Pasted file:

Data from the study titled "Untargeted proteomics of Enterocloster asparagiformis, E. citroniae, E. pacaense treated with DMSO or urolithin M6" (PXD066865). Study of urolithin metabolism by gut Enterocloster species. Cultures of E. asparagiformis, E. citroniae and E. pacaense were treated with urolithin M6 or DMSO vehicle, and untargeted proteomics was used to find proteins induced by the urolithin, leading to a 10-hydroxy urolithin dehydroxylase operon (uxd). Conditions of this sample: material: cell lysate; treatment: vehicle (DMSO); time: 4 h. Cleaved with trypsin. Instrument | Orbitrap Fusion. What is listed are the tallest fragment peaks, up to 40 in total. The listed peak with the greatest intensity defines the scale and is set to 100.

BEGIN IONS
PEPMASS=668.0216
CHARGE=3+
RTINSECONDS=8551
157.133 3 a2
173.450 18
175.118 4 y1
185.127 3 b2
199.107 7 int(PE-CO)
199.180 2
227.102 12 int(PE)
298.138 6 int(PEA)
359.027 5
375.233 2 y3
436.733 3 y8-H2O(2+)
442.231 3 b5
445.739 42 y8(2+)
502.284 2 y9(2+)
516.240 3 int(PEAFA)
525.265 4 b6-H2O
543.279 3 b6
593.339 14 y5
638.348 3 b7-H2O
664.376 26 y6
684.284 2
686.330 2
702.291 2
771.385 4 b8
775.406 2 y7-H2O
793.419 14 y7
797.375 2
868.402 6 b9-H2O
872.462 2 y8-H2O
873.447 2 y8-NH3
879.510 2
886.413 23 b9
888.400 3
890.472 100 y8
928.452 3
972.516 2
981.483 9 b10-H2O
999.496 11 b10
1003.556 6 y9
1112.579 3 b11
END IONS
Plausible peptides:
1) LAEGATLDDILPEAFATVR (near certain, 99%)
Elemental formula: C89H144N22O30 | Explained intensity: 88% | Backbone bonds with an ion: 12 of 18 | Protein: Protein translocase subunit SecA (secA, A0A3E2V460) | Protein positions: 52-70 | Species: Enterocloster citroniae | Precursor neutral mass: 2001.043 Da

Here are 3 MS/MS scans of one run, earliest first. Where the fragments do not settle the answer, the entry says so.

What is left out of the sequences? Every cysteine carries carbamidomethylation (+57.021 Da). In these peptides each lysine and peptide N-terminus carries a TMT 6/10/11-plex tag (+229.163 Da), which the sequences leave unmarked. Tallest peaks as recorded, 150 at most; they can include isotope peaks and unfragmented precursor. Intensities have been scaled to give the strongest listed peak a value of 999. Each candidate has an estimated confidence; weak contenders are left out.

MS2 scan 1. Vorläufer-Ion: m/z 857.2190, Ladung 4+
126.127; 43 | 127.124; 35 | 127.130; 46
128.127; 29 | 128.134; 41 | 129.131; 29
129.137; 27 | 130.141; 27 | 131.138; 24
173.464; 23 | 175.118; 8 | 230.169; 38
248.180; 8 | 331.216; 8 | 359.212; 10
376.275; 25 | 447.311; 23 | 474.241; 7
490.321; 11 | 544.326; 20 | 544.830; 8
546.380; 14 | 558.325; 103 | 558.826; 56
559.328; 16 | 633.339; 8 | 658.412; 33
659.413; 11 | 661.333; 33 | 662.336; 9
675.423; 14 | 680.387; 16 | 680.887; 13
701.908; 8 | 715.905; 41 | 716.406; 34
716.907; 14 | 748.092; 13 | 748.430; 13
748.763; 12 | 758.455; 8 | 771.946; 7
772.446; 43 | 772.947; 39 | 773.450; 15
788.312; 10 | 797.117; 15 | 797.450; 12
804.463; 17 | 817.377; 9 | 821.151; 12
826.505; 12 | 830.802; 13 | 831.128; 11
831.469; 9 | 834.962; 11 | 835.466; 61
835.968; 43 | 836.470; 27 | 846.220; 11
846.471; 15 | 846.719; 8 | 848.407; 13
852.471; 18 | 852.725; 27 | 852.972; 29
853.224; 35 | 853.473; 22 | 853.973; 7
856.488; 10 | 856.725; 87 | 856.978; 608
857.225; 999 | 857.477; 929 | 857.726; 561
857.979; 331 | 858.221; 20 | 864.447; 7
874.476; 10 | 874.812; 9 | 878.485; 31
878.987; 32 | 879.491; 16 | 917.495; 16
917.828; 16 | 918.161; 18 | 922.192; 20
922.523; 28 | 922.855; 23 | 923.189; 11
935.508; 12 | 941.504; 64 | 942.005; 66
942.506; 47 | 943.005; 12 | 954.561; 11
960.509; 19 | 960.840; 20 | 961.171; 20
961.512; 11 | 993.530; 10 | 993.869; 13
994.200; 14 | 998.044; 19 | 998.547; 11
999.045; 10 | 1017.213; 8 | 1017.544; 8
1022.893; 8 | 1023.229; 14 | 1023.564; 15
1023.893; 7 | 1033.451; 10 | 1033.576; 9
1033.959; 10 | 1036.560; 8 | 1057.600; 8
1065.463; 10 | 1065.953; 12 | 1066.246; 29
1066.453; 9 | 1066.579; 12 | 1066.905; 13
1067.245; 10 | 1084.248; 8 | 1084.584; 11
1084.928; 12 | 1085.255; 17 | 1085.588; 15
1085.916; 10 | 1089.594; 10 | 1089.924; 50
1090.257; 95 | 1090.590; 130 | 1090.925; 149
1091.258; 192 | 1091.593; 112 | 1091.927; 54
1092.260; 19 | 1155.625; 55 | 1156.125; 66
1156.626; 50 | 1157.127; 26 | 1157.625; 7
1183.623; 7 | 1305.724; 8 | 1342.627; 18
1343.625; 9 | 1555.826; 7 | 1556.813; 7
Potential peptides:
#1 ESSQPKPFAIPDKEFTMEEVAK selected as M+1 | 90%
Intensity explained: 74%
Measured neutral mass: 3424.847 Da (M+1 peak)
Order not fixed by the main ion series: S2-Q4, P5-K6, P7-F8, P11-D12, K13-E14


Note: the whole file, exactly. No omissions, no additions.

Data from the study titled "Untargeted proteomics of Enterocloster asparagiformis, E. citroniae, E. pacaense treated with DMSO or urolithin M6" (PXD066865). Study of urolithin metabolism by gut Enterocloster species. Cultures of E. asparagiformis, E. citroniae and E. pacaense were treated with urolithin M6 or DMSO vehicle, and untargeted proteomics was used to find proteins induced by the urolithin, leading to a 10-hydroxy urolithin dehydroxylase operon (uxd). Conditions of this sample: material: cell lysate; treatment: vehicle (DMSO); time: 4 h. Cleaved with trypsin. Instrument | Orbitrap Fusion. What is listed are the tallest fragment peaks, up to 40 in total. The listed peak with the greatest intensity defines the scale and is set to 100.

BEGIN IONS
PEPMASS=668.0216
CHARGE=3+
RTINSECONDS=8551
157.133 3 a2
173.450 18
175.118 4 y1
185.127 3 b2
199.107 7 int(PE-CO)
199.180 2
227.102 12 int(PE)
298.138 6 int(PEA)
359.027 5
375.233 2 y3
436.733 3 y8-H2O(2+)
442.231 3 b5
445.739 42 y8(2+)
502.284 2 y9(2+)
516.240 3 int(PEAFA)
525.265 4 b6-H2O
543.279 3 b6
593.339 14 y5
638.348 3 b7-H2O
664.376 26 y6
684.284 2
686.330 2
702.291 2
771.385 4 b8
775.406 2 y7-H2O
793.419 14 y7
797.375 2
868.402 6 b9-H2O
872.462 2 y8-H2O
873.447 2 y8-NH3
879.510 2
886.413 23 b9
888.400 3
890.472 100 y8
928.452 3
972.516 2
981.483 9 b10-H2O
999.496 11 b10
1003.556 6 y9
1112.579 3 b11
END IONS
Plausible peptides:
1) LAEGATLDDILPEAFATVR (near certain, 99%)
Elemental formula: C89H144N22O30 | Explained intensity: 88% | Backbone bonds with an ion: 12 of 18 | Protein: Protein translocase subunit SecA (secA, A0A3E2V460) | Protein positions: 52-70 | Species: Enterocloster citroniae | Precursor neutral mass: 2001.043 Da

Here are 3 MS/MS scans of one run, earliest first. Where the fragments do not settle the answer, the entry says so.

What is left out of the sequences? Every cysteine carries carbamidomethylation (+57.021 Da). In these peptides each lysine and peptide N-terminus carries a TMT 6/10/11-plex tag (+229.163 Da), which the sequences leave unmarked. Tallest peaks as recorded, 150 at most; they can include isotope peaks and unfragmented precursor. Intensities have been scaled to give the strongest listed peak a value of 999. Each candidate has an estimated confidence; weak contenders are left out.

MS2 scan 1. Vorläufer-Ion: m/z 857.2190, Ladung 4+
126.127; 43 | 127.124; 35 | 127.130; 46
128.127; 29 | 128.134; 41 | 129.131; 29
129.137; 27 | 130.141; 27 | 131.138; 24
173.464; 23 | 175.118; 8 | 230.169; 38
248.180; 8 | 331.216; 8 | 359.212; 10
376.275; 25 | 447.311; 23 | 474.241; 7
490.321; 11 | 544.326; 20 | 544.830; 8
546.380; 14 | 558.325; 103 | 558.826; 56
559.328; 16 | 633.339; 8 | 658.412; 33
659.413; 11 | 661.333; 33 | 662.336; 9
675.423; 14 | 680.387; 16 | 680.887; 13
701.908; 8 | 715.905; 41 | 716.406; 34
716.907; 14 | 748.092; 13 | 748.430; 13
748.763; 12 | 758.455; 8 | 771.946; 7
772.446; 43 | 772.947; 39 | 773.450; 15
788.312; 10 | 797.117; 15 | 797.450; 12
804.463; 17 | 817.377; 9 | 821.151; 12
826.505; 12 | 830.802; 13 | 831.128; 11
831.469; 9 | 834.962; 11 | 835.466; 61
835.968; 43 | 836.470; 27 | 846.220; 11
846.471; 15 | 846.719; 8 | 848.407; 13
852.471; 18 | 852.725; 27 | 852.972; 29
853.224; 35 | 853.473; 22 | 853.973; 7
856.488; 10 | 856.725; 87 | 856.978; 608
857.225; 999 | 857.477; 929 | 857.726; 561
857.979; 331 | 858.221; 20 | 864.447; 7
874.476; 10 | 874.812; 9 | 878.485; 31
878.987; 32 | 879.491; 16 | 917.495; 16
917.828; 16 | 918.161; 18 | 922.192; 20
922.523; 28 | 922.855; 23 | 923.189; 11
935.508; 12 | 941.504; 64 | 942.005; 66
942.506; 47 | 943.005; 12 | 954.561; 11
960.509; 19 | 960.840; 20 | 961.171; 20
961.512; 11 | 993.530; 10 | 993.869; 13
994.200; 14 | 998.044; 19 | 998.547; 11
999.045; 10 | 1017.213; 8 | 1017.544; 8
1022.893; 8 | 1023.229; 14 | 1023.564; 15
1023.893; 7 | 1033.451; 10 | 1033.576; 9
1033.959; 10 | 1036.560; 8 | 1057.600; 8
1065.463; 10 | 1065.953; 12 | 1066.246; 29
1066.453; 9 | 1066.579; 12 | 1066.905; 13
1067.245; 10 | 1084.248; 8 | 1084.584; 11
1084.928; 12 | 1085.255; 17 | 1085.588; 15
1085.916; 10 | 1089.594; 10 | 1089.924; 50
1090.257; 95 | 1090.590; 130 | 1090.925; 149
1091.258; 192 | 1091.593; 112 | 1091.927; 54
1092.260; 19 | 1155.625; 55 | 1156.125; 66
1156.626; 50 | 1157.127; 26 | 1157.625; 7
1183.623; 7 | 1305.724; 8 | 1342.627; 18
1343.625; 9 | 1555.826; 7 | 1556.813; 7
Potential peptides:
#1 ESSQPKPFAIPDKEFTMEEVAK selected as M+1 | 90%
Intensity explained: 74%
Measured neutral mass: 3424.847 Da (M+1 peak)
Order not fixed by the main ion series: S2-Q4, P5-K6, P7-F8, P11-D12, K13-E14